The UN Refugee Agency (UNHCR) and the World Food Programme (WFP) have warned of an impending hunger and malnutrition among millions of refugees in Africa as COVID-19 impact worsens.
The UNHCR and WFP in a joint statement on Thursday said that the refugees might also be starved due to the dwindling funds of humanitarian aid.
The statement said that the supply chain challenges, rising food prices and loss of income due to COVID-19 would worsen if urgent actions are not taken.
It said that of the about 1.2 billion dollars needed to care for refugees in 2020, more than half was for operations in Africa, noting that the funds had gravely dwindled, already forcing cuts in food rations.
It stated that WFP was providing food assistance to more than 10 million refugees worldwide.
It said that the assistance include those in the world’s largest refugee settlements, such as Bidibidi settlement in Uganda, where rations were reduced by 30 per cent in April due to lack of fund.
”Refugee populations who were previously able to feed and fend for themselves, including many living in urban areas and those working in the informal economy, are also facing significant challenges.
“Large numbers have lost their only source of income as work possibilities disappeared due to COVID-19 prevention measures.
“Most are not covered by social protection schemes, leaving many families destitute and dependent on humanitarian assistance,” it stated.
It added that many refugees in South Africa were in danger of being evicted and had approached UNHCR helplines in desperate need of food and support.
”At the same time, import and export restrictions are squeezing supply chains.
“In the landlocked Sahel, COVID-19 prevention measures such as border closures and movement restrictions limits capacity to transport products in a region where escalating insecurity, violence and conflict.
“Compounded by the impact of climate change and poverty, has disrupted food security and livelihoods for millions of people,” it said.
It noted that assistance for vulnerable groups, including more than 1.2 million refugees in the region, needed to be sustained.
It said that in Cameroon, WFP was forced to reduce its assistance to refugees from the Central African Republic by 50 per cent in May and June due to funding gaps, adding that based on current funding levels, it would have to stop cash assistance entirely from August.
It added that in the Republic of Congo, the average price of a basic food basket has increased by 15 per cent while in Rwanda, WFP market monitoring around refugee camps found food prices were already on average 27 per cent higher in April 2020 compared to 2019, and 40 per cent higher than in 2018.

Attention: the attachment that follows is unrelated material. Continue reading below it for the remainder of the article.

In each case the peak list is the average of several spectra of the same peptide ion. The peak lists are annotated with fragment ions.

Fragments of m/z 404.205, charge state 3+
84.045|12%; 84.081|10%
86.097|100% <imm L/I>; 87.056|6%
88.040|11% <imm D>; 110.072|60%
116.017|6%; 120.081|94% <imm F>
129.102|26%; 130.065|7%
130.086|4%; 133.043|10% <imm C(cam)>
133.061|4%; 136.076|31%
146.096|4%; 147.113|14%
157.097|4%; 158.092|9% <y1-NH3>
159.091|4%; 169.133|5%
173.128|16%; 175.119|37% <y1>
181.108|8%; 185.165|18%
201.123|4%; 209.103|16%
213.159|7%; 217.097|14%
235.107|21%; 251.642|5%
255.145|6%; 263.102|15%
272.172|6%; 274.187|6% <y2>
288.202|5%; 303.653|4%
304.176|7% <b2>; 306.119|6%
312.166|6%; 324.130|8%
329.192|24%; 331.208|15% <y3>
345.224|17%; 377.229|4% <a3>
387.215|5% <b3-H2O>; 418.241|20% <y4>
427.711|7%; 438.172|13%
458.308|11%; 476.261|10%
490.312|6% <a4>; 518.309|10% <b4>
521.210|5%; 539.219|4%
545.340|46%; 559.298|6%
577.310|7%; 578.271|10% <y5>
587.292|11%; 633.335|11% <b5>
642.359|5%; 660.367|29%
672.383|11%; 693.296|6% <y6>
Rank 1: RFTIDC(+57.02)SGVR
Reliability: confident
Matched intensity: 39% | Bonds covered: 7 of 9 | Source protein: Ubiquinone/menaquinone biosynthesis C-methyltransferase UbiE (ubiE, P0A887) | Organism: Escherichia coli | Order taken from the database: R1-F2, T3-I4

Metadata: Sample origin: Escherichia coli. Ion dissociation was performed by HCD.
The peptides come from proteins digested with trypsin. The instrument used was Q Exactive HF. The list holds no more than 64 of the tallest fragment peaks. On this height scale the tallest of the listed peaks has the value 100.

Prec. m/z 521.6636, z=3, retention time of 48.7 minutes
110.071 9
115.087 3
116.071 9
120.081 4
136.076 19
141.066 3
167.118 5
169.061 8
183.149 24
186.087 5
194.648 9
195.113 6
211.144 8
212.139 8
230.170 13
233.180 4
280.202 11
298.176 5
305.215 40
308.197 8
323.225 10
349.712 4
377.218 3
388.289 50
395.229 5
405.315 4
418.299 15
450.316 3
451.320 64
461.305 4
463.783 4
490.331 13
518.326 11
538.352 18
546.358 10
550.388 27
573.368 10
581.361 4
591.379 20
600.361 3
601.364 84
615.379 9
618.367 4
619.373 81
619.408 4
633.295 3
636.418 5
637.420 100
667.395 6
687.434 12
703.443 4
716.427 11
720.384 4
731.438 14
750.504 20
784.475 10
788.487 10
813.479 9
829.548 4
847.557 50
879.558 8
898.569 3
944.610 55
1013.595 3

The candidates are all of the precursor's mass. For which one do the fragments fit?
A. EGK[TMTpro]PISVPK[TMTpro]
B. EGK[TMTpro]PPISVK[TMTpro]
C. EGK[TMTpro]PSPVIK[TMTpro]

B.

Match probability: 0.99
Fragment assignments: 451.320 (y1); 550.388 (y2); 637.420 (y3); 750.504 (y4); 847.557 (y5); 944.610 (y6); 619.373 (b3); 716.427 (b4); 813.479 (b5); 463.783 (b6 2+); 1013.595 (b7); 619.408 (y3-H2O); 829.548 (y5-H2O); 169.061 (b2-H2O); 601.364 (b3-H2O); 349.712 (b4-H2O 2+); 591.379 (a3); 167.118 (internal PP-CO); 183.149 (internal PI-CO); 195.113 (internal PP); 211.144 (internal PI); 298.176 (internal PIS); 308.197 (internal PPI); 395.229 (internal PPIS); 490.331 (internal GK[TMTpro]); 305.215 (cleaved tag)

“As a result of these challenges, many refugees are resorting to negative coping mechanisms, such as skipping meals or reducing meal portions.
“More than 80 per cent of refugees in South Sudan are estimated to be resorting to such measures. In some cases, refugees are resorting to begging, transactional sex or early or forced marriages to be able to afford food.
”UNHCR and WFP are, however, concerned about the negative impact of reduced assistance on refugees and urged donors in the international community to provide further funding to ensure refugees do not face starvation,” it said.
The UN High Commissioner for Refugees, Filippo Grandi said that millions of refugees throughout Africa were currently reliant on regular aid to meet their food needs.
Grandi said that in view of the economic challenges and poor funding occasioned by the unending pandemic, the refugees needed the assistance of the UN now more than ever.
“Around half are children, who may develop life-long difficulties if deprived of food at vital stages in their development,” Grandi said.
David Beasley, WFP’s Executive Director, says, “Unless urgent action is taken to address the situation, levels of acute malnutrition, stunting and anemia are expected to rise.
“In refugee camps in Ethiopia, 62 per cent of children is experiencing critical levels of anemia.
“While the situation continues to deteriorate for everyone, the disaster is magnified for refugees who have absolutely nothing to cushion their fall.
“In the best of times, refugees live in cramped conditions, struggle to meet basic needs and often have no option but to rely on outside assistance for survival.
“Now more than ever, they need lifesaving support”, he said.
According to him, globally, WFP activities supporting refugees have a net funding requirement of more than 1.2 billion dollars from July to December of which 694 million dollars was for operations in Africa.
“African governments are urged to ensure refugees and displaced populations are included in social safety nets and COVID-19 response plans.
“This is in line with commitments to the Global Compact on Refugees, to ensure they are able to access food and emergency cash assistance.”